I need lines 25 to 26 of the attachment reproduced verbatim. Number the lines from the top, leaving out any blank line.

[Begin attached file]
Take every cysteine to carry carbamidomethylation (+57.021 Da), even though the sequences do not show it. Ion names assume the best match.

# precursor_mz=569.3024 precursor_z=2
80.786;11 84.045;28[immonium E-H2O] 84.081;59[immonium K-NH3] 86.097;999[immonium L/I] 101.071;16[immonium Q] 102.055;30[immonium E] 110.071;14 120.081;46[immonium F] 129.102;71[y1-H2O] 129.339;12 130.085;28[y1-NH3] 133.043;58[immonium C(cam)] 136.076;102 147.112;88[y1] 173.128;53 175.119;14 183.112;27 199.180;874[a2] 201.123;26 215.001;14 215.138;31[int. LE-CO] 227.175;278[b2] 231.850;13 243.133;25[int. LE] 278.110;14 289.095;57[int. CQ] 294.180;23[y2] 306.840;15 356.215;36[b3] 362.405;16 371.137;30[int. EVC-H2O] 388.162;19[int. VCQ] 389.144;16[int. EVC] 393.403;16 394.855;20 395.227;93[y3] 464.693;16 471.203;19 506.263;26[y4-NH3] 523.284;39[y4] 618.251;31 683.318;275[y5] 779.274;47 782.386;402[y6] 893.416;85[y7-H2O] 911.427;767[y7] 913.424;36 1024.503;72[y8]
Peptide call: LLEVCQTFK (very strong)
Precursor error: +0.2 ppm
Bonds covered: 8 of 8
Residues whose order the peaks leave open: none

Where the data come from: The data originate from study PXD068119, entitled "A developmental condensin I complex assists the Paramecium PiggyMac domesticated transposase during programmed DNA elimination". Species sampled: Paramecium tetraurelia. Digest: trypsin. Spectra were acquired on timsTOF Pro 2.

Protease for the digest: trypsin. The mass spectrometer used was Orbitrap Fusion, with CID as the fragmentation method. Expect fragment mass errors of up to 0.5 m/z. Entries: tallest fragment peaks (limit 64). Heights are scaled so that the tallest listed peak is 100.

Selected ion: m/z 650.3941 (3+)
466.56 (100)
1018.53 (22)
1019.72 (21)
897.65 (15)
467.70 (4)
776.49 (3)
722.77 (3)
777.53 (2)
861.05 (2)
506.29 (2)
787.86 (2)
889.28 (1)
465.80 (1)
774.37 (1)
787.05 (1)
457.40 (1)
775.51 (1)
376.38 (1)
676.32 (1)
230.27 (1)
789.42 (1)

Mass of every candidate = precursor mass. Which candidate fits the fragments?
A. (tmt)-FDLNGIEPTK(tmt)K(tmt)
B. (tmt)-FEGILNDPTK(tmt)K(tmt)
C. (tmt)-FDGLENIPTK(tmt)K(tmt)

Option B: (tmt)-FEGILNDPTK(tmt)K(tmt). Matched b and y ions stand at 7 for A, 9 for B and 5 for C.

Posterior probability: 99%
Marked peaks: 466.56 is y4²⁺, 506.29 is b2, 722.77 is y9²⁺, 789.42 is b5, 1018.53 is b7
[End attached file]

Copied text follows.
787.05 (1)
457.40 (1)